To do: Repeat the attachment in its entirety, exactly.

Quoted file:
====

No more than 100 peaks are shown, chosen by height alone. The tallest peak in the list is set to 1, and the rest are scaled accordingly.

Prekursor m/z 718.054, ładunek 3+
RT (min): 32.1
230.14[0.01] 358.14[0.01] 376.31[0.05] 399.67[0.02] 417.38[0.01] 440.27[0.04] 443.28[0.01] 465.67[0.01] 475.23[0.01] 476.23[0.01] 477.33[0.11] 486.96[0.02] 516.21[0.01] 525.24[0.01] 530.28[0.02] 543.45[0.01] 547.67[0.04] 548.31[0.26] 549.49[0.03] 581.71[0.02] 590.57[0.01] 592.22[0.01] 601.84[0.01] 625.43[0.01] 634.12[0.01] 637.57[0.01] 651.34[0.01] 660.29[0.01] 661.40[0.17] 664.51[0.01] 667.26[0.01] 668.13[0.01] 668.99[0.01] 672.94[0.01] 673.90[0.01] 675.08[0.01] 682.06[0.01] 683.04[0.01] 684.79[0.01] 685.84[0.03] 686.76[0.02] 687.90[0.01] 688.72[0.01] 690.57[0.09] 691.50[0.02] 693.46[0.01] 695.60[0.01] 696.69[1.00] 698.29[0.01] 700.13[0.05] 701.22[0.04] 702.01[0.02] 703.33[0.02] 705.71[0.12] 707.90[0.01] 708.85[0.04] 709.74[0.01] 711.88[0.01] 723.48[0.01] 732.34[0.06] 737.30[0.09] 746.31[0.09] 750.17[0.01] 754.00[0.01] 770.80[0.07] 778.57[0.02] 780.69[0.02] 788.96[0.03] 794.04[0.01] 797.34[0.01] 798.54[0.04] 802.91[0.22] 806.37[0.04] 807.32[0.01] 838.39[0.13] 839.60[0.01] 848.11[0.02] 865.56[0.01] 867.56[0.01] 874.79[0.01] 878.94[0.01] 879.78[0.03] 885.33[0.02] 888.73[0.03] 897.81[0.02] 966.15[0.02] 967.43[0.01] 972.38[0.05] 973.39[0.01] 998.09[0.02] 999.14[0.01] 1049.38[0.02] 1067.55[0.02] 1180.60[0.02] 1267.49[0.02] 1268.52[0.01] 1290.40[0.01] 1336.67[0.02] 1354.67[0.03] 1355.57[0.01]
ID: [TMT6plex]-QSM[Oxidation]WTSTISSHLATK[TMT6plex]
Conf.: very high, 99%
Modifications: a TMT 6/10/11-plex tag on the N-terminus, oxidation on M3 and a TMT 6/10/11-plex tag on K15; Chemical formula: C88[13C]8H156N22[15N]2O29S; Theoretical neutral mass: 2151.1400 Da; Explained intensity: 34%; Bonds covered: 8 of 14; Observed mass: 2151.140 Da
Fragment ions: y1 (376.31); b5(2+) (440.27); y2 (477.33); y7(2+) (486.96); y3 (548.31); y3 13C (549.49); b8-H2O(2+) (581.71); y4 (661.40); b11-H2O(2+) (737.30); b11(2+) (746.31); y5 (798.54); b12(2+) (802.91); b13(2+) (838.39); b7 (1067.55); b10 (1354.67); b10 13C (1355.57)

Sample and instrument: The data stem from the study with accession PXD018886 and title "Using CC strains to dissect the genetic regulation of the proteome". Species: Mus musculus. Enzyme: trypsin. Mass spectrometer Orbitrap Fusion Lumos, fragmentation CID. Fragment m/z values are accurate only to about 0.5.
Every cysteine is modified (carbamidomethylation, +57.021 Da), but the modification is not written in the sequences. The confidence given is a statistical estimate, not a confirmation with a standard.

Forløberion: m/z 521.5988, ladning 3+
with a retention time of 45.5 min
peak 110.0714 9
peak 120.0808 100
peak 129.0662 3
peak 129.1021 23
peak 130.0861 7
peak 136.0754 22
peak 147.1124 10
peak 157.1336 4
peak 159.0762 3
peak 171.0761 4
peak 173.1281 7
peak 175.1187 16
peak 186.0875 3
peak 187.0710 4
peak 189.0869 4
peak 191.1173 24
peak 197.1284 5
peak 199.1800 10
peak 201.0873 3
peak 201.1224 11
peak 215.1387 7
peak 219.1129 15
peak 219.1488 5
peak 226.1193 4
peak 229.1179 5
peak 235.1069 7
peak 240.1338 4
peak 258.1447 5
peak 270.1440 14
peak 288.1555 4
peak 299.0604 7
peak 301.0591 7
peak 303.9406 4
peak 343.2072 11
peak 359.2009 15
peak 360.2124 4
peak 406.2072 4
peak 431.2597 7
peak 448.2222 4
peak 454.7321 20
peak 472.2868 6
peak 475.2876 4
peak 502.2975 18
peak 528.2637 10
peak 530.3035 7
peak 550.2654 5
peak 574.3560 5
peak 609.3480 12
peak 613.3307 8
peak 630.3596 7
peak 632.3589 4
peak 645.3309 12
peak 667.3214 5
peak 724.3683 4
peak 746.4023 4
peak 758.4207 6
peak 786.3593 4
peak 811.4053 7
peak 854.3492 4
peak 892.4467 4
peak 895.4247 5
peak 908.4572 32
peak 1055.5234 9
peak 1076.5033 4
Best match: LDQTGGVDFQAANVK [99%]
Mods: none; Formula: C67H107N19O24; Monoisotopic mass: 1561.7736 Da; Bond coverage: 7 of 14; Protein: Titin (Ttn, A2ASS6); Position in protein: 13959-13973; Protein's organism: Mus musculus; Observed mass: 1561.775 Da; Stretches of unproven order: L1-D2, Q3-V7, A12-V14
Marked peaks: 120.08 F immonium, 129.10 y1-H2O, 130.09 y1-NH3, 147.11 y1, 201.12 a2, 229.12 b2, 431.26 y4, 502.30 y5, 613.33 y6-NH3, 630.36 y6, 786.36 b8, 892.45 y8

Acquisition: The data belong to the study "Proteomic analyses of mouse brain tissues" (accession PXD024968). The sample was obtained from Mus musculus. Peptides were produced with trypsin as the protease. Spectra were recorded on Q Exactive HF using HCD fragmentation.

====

No more than 100 peaks are shown, chosen by height alone. The tallest peak in the list is set to 1, and the rest are scaled accordingly.

Prekursor m/z 718.054, ładunek 3+
RT (min): 32.1
230.14[0.01] 358.14[0.01] 376.31[0.05] 399.67[0.02] 417.38[0.01] 440.27[0.04] 443.28[0.01] 465.67[0.01] 475.23[0.01] 476.23[0.01] 477.33[0.11] 486.96[0.02] 516.21[0.01] 525.24[0.01] 530.28[0.02] 543.45[0.01] 547.67[0.04] 548.31[0.26] 549.49[0.03] 581.71[0.02] 590.57[0.01] 592.22[0.01] 601.84[0.01] 625.43[0.01] 634.12[0.01] 637.57[0.01] 651.34[0.01] 660.29[0.01] 661.40[0.17] 664.51[0.01] 667.26[0.01] 668.13[0.01] 668.99[0.01] 672.94[0.01] 673.90[0.01] 675.08[0.01] 682.06[0.01] 683.04[0.01] 684.79[0.01] 685.84[0.03] 686.76[0.02] 687.90[0.01] 688.72[0.01] 690.57[0.09] 691.50[0.02] 693.46[0.01] 695.60[0.01] 696.69[1.00] 698.29[0.01] 700.13[0.05] 701.22[0.04] 702.01[0.02] 703.33[0.02] 705.71[0.12] 707.90[0.01] 708.85[0.04] 709.74[0.01] 711.88[0.01] 723.48[0.01] 732.34[0.06] 737.30[0.09] 746.31[0.09] 750.17[0.01] 754.00[0.01] 770.80[0.07] 778.57[0.02] 780.69[0.02] 788.96[0.03] 794.04[0.01] 797.34[0.01] 798.54[0.04] 802.91[0.22] 806.37[0.04] 807.32[0.01] 838.39[0.13] 839.60[0.01] 848.11[0.02] 865.56[0.01] 867.56[0.01] 874.79[0.01] 878.94[0.01] 879.78[0.03] 885.33[0.02] 888.73[0.03] 897.81[0.02] 966.15[0.02] 967.43[0.01] 972.38[0.05] 973.39[0.01] 998.09[0.02] 999.14[0.01] 1049.38[0.02] 1067.55[0.02] 1180.60[0.02] 1267.49[0.02] 1268.52[0.01] 1290.40[0.01] 1336.67[0.02] 1354.67[0.03] 1355.57[0.01]
ID: [TMT6plex]-QSM[Oxidation]WTSTISSHLATK[TMT6plex]
Conf.: very high, 99%
Modifications: a TMT 6/10/11-plex tag on the N-terminus, oxidation on M3 and a TMT 6/10/11-plex tag on K15; Chemical formula: C88[13C]8H156N22[15N]2O29S; Theoretical neutral mass: 2151.1400 Da; Explained intensity: 34%; Bonds covered: 8 of 14; Observed mass: 2151.140 Da
Fragment ions: y1 (376.31); b5(2+) (440.27); y2 (477.33); y7(2+) (486.96); y3 (548.31); y3 13C (549.49); b8-H2O(2+) (581.71); y4 (661.40); b11-H2O(2+) (737.30); b11(2+) (746.31); y5 (798.54); b12(2+) (802.91); b13(2+) (838.39); b7 (1067.55); b10 (1354.67); b10 13C (1355.57)

Sample and instrument: The data stem from the study with accession PXD018886 and title "Using CC strains to dissect the genetic regulation of the proteome". Species: Mus musculus. Enzyme: trypsin. Mass spectrometer Orbitrap Fusion Lumos, fragmentation CID. Fragment m/z values are accurate only to about 0.5.
Every cysteine is modified (carbamidomethylation, +57.021 Da), but the modification is not written in the sequences. The confidence given is a statistical estimate, not a confirmation with a standard.

Forløberion: m/z 521.5988, ladning 3+
with a retention time of 45.5 min
peak 110.0714 9
peak 120.0808 100
peak 129.0662 3
peak 129.1021 23
peak 130.0861 7
peak 136.0754 22
peak 147.1124 10
peak 157.1336 4
peak 159.0762 3
peak 171.0761 4
peak 173.1281 7
peak 175.1187 16
peak 186.0875 3
peak 187.0710 4
peak 189.0869 4
peak 191.1173 24
peak 197.1284 5
peak 199.1800 10
peak 201.0873 3
peak 201.1224 11
peak 215.1387 7
peak 219.1129 15
peak 219.1488 5
peak 226.1193 4
peak 229.1179 5
peak 235.1069 7
peak 240.1338 4
peak 258.1447 5
peak 270.1440 14
peak 288.1555 4
peak 299.0604 7
peak 301.0591 7
peak 303.9406 4
peak 343.2072 11
peak 359.2009 15
peak 360.2124 4
peak 406.2072 4
peak 431.2597 7
peak 448.2222 4
peak 454.7321 20
peak 472.2868 6
peak 475.2876 4
peak 502.2975 18
peak 528.2637 10
peak 530.3035 7
peak 550.2654 5
peak 574.3560 5
peak 609.3480 12
peak 613.3307 8
peak 630.3596 7
peak 632.3589 4
peak 645.3309 12
peak 667.3214 5
peak 724.3683 4
peak 746.4023 4
peak 758.4207 6
peak 786.3593 4
peak 811.4053 7
peak 854.3492 4
peak 892.4467 4
peak 895.4247 5
peak 908.4572 32
peak 1055.5234 9
peak 1076.5033 4
Best match: LDQTGGVDFQAANVK [99%]
Mods: none; Formula: C67H107N19O24; Monoisotopic mass: 1561.7736 Da; Bond coverage: 7 of 14; Protein: Titin (Ttn, A2ASS6); Position in protein: 13959-13973; Protein's organism: Mus musculus; Observed mass: 1561.775 Da; Stretches of unproven order: L1-D2, Q3-V7, A12-V14
Marked peaks: 120.08 F immonium, 129.10 y1-H2O, 130.09 y1-NH3, 147.11 y1, 201.12 a2, 229.12 b2, 431.26 y4, 502.30 y5, 613.33 y6-NH3, 630.36 y6, 786.36 b8, 892.45 y8

Acquisition: The data belong to the study "Proteomic analyses of mouse brain tissues" (accession PXD024968). The sample was obtained from Mus musculus. Peptides were produced with trypsin as the protease. Spectra were recorded on Q Exactive HF using HCD fragmentation.